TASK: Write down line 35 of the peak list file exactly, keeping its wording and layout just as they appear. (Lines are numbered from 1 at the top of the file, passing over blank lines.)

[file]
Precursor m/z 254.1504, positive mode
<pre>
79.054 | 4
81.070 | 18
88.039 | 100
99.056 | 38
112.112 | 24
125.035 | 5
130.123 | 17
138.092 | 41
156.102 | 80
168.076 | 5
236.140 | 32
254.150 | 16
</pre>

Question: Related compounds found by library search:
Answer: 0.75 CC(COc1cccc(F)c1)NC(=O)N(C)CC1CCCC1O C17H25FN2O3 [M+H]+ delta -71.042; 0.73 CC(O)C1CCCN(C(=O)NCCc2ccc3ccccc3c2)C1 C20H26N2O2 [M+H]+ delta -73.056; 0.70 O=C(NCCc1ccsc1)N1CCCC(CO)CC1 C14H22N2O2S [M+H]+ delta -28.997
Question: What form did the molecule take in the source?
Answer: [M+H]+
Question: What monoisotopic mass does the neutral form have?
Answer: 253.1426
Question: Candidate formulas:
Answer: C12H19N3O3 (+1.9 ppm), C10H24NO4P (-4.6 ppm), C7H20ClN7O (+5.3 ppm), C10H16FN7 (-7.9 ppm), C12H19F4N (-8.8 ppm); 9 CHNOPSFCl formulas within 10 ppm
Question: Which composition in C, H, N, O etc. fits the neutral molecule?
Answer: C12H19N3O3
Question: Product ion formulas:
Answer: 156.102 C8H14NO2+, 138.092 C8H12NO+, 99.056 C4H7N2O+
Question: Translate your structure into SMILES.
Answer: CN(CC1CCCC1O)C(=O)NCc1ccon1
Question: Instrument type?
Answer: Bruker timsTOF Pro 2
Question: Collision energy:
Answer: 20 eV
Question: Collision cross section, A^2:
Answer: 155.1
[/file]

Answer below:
Answer: 155.1